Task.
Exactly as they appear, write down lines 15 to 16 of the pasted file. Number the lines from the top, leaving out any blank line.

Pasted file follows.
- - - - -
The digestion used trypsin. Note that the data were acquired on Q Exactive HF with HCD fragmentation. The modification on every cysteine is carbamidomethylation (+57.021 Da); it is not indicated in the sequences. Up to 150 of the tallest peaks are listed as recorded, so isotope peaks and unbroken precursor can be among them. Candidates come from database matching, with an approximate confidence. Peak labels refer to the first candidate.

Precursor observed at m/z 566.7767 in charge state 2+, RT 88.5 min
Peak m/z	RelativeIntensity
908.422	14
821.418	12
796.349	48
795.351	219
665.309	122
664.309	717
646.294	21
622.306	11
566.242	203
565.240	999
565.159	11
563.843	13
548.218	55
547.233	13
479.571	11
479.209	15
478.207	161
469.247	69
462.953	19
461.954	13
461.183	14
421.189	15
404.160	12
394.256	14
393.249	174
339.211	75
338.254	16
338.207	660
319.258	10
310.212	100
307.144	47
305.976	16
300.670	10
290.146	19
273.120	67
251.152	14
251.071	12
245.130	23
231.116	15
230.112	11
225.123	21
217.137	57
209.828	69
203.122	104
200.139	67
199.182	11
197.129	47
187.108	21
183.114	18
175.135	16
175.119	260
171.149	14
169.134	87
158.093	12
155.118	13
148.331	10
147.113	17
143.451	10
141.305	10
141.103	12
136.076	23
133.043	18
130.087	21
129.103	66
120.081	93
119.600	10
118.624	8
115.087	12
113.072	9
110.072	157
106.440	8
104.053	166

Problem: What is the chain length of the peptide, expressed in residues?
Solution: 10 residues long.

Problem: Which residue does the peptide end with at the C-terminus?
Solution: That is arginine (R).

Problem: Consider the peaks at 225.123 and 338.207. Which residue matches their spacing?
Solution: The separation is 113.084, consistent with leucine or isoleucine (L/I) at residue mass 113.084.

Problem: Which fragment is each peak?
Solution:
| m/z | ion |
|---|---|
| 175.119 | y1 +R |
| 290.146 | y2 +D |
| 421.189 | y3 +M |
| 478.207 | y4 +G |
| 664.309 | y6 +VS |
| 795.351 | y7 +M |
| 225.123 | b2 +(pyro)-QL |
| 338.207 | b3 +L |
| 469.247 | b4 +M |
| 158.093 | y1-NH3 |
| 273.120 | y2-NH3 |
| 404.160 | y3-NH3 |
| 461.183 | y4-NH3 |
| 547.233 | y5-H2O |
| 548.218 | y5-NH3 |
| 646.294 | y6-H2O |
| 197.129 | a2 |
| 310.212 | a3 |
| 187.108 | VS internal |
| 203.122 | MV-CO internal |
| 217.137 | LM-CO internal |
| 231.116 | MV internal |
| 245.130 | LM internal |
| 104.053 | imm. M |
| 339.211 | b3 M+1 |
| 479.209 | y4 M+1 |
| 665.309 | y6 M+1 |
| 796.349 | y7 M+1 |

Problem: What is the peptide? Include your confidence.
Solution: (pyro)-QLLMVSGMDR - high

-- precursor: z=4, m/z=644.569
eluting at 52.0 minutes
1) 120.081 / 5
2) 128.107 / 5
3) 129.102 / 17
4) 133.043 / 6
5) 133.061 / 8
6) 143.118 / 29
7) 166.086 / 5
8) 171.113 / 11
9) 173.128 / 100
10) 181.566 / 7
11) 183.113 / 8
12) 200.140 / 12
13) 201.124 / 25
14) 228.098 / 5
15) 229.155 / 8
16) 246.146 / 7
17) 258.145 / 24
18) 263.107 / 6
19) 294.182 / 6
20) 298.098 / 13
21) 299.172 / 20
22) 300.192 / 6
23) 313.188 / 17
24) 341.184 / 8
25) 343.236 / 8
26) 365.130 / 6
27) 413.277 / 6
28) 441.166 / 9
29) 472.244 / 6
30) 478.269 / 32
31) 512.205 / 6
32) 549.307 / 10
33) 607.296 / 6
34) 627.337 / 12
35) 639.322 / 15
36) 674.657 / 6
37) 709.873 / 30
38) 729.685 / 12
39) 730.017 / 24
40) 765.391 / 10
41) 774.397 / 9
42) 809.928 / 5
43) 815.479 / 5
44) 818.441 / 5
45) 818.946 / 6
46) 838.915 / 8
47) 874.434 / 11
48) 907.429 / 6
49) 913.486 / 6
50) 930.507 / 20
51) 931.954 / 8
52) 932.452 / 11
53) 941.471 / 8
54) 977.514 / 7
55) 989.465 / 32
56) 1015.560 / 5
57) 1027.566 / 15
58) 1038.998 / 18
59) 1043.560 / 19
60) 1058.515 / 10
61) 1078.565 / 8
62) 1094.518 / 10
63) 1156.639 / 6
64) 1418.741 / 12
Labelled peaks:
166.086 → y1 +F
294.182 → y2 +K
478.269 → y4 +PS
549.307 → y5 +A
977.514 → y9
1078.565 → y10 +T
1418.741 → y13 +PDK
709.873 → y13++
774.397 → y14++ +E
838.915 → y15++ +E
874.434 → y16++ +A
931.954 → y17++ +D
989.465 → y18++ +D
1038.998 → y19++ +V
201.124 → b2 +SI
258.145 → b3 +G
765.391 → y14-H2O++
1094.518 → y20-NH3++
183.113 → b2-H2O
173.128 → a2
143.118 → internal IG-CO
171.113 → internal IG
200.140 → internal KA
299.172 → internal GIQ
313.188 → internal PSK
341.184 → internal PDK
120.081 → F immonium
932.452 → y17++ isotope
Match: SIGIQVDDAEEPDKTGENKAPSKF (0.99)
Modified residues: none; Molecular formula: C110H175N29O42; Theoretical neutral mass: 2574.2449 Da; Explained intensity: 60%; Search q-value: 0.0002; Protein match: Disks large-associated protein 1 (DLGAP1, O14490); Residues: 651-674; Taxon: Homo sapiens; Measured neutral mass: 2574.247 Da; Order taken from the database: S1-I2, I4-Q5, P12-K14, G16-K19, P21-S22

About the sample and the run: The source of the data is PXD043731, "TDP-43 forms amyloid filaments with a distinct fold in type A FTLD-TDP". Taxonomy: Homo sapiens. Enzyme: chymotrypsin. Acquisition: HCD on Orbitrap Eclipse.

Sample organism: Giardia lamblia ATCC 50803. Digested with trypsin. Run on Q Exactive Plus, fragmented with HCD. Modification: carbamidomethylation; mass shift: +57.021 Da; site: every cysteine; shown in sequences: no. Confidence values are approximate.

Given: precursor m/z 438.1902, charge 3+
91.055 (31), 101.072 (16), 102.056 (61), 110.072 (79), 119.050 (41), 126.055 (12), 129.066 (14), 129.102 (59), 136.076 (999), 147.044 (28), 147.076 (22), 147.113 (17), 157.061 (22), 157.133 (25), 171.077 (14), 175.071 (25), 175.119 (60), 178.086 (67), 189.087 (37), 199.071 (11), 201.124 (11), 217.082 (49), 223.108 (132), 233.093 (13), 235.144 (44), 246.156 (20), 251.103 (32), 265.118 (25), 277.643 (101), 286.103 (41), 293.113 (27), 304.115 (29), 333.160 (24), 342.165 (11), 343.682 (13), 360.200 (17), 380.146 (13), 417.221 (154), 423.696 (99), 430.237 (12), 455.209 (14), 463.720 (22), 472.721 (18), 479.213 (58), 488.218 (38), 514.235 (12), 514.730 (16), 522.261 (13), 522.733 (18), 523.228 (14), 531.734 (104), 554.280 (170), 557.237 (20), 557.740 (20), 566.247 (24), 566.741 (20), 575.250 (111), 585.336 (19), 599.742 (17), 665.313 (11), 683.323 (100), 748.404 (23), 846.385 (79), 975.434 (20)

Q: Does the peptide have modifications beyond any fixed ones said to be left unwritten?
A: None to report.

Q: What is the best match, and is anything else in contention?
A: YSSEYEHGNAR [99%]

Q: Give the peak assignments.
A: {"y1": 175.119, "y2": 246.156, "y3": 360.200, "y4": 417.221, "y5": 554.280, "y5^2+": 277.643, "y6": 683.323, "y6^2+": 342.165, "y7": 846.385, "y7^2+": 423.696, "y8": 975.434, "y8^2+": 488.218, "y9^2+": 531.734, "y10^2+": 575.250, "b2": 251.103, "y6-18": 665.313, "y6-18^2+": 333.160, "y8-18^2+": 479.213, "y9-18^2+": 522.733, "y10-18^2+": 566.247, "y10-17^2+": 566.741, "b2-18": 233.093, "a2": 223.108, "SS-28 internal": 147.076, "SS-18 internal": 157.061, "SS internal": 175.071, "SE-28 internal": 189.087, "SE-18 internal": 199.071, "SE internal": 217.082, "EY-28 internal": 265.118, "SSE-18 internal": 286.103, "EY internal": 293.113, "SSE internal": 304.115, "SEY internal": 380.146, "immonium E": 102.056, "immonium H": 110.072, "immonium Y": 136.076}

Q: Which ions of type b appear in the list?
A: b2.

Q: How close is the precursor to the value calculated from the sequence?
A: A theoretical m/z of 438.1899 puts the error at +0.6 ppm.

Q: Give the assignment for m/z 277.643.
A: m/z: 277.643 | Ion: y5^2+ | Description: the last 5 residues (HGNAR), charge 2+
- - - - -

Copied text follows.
563.843	13
548.218	55